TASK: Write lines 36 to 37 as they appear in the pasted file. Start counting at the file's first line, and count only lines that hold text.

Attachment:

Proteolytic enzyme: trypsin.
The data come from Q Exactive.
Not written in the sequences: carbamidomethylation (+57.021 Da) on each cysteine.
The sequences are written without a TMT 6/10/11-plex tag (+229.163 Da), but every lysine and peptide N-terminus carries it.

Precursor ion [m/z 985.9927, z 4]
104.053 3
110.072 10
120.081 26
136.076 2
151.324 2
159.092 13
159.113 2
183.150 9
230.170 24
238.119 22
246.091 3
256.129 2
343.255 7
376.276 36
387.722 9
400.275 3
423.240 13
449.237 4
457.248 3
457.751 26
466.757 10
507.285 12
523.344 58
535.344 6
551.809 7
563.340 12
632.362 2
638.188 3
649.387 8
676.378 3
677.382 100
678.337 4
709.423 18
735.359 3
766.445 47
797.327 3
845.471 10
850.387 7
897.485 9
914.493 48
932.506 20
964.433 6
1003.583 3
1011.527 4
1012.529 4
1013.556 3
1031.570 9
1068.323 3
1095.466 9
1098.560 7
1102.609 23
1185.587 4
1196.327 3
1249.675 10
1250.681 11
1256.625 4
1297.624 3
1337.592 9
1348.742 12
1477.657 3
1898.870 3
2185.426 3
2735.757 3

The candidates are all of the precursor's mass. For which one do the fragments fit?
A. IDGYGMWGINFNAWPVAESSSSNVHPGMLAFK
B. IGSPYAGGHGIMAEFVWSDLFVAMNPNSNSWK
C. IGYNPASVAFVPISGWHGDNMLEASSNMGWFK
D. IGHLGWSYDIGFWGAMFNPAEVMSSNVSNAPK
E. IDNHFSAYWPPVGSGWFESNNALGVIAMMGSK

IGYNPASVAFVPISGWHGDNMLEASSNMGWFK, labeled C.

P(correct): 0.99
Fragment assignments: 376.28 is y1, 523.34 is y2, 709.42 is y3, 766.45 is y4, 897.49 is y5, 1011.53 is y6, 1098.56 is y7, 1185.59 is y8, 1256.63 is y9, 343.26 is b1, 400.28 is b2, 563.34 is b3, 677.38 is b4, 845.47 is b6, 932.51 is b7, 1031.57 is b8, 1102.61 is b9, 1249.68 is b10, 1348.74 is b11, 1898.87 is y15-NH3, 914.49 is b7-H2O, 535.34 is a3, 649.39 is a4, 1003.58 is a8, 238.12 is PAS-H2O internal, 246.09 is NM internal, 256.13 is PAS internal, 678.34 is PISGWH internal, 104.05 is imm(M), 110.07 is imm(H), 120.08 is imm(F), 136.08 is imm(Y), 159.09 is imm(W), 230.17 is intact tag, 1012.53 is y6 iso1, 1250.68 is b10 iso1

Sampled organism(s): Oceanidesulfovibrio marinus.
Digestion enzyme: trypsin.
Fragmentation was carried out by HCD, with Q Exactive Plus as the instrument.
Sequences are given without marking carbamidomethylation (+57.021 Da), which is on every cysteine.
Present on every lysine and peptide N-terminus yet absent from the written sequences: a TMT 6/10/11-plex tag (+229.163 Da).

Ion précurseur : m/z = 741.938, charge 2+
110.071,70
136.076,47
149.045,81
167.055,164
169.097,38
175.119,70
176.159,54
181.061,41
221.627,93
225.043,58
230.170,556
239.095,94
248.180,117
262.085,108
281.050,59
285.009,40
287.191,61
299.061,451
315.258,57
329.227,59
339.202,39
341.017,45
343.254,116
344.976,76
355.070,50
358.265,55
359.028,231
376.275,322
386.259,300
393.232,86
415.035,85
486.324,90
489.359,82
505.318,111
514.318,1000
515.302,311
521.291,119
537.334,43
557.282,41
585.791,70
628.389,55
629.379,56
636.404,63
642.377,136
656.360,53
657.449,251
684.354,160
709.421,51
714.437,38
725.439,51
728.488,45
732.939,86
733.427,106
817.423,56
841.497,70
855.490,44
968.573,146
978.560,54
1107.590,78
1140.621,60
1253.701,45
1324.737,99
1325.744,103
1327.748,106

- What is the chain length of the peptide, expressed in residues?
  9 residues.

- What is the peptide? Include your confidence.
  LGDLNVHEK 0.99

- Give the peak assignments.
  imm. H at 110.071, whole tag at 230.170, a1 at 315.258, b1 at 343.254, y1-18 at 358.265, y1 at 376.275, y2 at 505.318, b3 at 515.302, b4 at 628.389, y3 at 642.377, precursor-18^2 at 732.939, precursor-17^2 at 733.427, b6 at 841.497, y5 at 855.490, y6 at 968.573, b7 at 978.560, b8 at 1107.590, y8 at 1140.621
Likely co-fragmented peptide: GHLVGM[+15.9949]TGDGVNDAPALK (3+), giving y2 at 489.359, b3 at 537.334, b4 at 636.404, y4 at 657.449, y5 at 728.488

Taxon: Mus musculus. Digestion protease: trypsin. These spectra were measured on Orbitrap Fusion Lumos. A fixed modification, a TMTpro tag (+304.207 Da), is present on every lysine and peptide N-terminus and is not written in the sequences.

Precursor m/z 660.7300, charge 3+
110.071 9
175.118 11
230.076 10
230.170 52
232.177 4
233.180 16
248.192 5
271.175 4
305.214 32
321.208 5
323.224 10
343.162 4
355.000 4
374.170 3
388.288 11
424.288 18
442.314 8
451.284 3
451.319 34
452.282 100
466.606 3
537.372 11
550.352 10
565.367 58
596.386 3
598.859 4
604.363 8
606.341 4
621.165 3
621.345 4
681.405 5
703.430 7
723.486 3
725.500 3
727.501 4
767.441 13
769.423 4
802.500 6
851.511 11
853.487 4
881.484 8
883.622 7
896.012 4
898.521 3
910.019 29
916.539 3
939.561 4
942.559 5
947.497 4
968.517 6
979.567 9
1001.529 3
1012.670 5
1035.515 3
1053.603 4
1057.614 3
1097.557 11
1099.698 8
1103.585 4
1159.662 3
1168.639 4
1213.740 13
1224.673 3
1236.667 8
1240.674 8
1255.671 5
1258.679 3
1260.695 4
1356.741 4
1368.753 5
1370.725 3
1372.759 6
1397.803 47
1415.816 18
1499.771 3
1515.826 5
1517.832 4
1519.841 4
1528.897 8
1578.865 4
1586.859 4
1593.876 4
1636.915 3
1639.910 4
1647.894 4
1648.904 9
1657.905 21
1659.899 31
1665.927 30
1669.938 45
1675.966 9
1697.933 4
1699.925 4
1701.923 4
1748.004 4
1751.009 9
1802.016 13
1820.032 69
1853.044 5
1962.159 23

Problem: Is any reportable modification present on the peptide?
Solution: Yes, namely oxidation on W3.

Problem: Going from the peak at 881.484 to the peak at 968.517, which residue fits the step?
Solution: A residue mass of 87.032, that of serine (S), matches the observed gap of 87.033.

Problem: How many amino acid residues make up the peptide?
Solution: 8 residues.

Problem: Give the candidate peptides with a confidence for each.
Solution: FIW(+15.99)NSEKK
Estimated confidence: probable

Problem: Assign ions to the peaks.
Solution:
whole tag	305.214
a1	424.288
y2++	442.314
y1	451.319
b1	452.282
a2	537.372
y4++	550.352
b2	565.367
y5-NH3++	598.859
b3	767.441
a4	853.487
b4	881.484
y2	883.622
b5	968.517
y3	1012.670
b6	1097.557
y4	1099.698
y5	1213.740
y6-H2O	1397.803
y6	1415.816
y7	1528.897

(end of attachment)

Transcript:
677.382 100
678.337 4